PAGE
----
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  B-17E "Goonie" Serial Number 41-2523  
USAAF
5th BG
31st BS

Former Assignments
72nd BS

11th BG
98th BS

Click For Enlargement
11th BG c1942

Click For Enlargement
Morse c1942

Aircraft History
Built by Boeing at Seattle. On January 30, 1942 delivered to the U. S. Army Air Force (USAAF) as B-17E Flying Fortress serial number 41-2523. Flown to Hill Field then to Hickam Field.

Wartime History
Assigned to the 5th Bombardment Group "Bomber Barons", 72nd Bombardment Squadron. No known nickname or nose art.

On May 31, 1942 took off form took off from Hickam Field piloted by 1st Lt. Edward A. Steedman with an extra bomb bay fuel tank as one of ten B-17s on a flight to Midway Airfield on Eastern Island arriving in the late afternoon n anticipation of the Battle of Midway. The crew included: pilot 1st Lt. Edward A. Steedman, co-pilot 2nd Lt. Darwin K. Carpenter, navigator 2nd Lt. Kenneth E. Burch, bombardier SSgt Richard M. Cullison, engineer Sgt William J. Penanas, assistant engineer/ball turret gunner Cpl Frank Frucci, Jr., radio/gunner Cpl Earl M. Schaeffer, assistant radio Cpl Albert S. St. Jean and gunner Cpl Jim L. Gamble. In the haste to deploy, this bomber was not fully equipped f and did not have enough oxygen masks aboard.

Battle of Midway
On June 3, 1942 took off from Midway Airfield on Eastern Island at 4:30am piloted by 1st Lt. Steedman as a precaution against a possible Japanese air raid and returned by 8:25am and were refueled. Informed the Japanese fleet had been spotted, the B-17 crews were told to wait until the exact location and composition of the force was known.

At 12:30pm took off again piloted by 1st Lt. Edward A. Steedman armed with four 600 pound bombs and a bomb bay fuel tank on a mission to attack the Japanese fleet. The formation of nine bombers was led by B-17E "Old Maid" 41-2409 piloted by Col Sweeney and divided into three elements of three bombers. This B-17 was part of the third element included Captain Faulkner, Lt. Steedman and 1st Lt. Robert B. Andrews (5th BG, 31st BS). At 4:23pm the formation spotted the Japanese fleet roughly 570 miles west of Midway Atoll. During the bomb run, the third element was flying at an altitude of 12,000'. This B-17 only released a single bomb due to trouble with the release mechanism and claimed a near miss on a transport. Returning, the formation encountered severe weather roughly 400 miles west of Midway Atoll and the formation broke up with all bombers flying back individually. Flying alone, Steedman found himself lost and was unable to reach Midway station because the frequency was only given to the lead bomber. Instead, radio operator Schaeffer was able to contact Pearl Harbor and got the correct frequency and was able to call the station and was picked up by radar on Midway and guided back to landed safely at Midway Airfield after a roughly eight hour mission.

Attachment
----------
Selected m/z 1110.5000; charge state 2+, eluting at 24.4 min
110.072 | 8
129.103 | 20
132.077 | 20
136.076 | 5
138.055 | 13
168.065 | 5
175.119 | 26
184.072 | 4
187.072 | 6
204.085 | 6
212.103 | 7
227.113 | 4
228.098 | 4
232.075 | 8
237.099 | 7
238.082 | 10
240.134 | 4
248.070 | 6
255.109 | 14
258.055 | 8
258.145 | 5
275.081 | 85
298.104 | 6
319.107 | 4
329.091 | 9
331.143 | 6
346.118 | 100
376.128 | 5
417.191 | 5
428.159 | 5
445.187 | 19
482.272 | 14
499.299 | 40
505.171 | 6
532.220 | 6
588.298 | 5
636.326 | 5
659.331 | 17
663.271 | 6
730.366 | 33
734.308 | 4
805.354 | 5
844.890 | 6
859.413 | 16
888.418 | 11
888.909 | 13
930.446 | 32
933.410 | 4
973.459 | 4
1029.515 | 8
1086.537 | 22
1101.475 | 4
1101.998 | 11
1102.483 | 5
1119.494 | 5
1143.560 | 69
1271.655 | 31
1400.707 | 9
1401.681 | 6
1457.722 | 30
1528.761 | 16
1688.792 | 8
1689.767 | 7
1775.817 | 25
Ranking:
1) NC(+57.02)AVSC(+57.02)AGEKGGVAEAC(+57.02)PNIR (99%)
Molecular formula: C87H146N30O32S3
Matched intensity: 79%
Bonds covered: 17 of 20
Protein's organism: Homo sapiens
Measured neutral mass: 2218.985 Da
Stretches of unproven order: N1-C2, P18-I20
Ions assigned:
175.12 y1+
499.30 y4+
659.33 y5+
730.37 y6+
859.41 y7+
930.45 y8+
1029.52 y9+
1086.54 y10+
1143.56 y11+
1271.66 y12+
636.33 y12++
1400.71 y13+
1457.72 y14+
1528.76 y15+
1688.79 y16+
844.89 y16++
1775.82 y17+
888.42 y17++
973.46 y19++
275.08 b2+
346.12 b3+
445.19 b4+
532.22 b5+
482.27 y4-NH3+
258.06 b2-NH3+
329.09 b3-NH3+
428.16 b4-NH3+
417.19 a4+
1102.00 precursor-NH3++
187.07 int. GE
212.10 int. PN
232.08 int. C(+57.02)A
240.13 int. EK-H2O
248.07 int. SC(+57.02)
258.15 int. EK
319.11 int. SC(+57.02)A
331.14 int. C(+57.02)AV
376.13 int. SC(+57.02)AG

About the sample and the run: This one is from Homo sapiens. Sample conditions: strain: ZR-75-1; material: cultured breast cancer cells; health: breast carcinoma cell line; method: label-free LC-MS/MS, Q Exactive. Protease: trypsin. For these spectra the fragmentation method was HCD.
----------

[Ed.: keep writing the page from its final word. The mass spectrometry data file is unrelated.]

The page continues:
On June 4, 1942 took off from Midway Airfield on Eastern Island at 4:05am piloted by 1st Lt. Steedman armed with bombs and a bomb bay fuel tank on a patrol mission to bomb the Japanese fleet. The formation of fifteen bombers was led by B-17E "Old Maid" 41-2409 piloted by Col Sweeney and divided into five elements of three bombers. This B-17 was part of the second element included Captain Faulkner, Lt. Steedman and 1st Lt. Robert B. Andrews (5th BG, 31st BS). Flying westward, the formation faced clouds before spotting the Japanese fleet around 8:00am and circled looking for the aircraft carriers. This element spotted four aircraft carriers and attacked the largest carrier Akagi. During the bomb run, this B-17 was hit by anti-aircraft fire in the no. 1 engine and electrical wiring in the bomb bay and ball turret was damaged forcing bombardier Cullison to release the bombs manually and claimed one hit on the port bow of the carrier and five near misses (Schaeffer claimed it was two hits and the other six were near misses straddling the carrier - these claims were erroneous). During the attack, Andrews released only four bombs and went around again to make another run. Returning, Faulkner and Steedman were flying at 25,000' when intercepted by A6M2 Zeros. Gunners aboard this B-17 claimed a single A6M Zero claimed as probably destroyed (Schaeffer claimed they shot down two Zeros). During the attack, Schaeffer and St. Jean shared a single oxygen mask in the radio compartment took turns defending the waist position and had to be revived by Frucci using a portable oxygen bottle this bomber landed safely at Midway Airfield.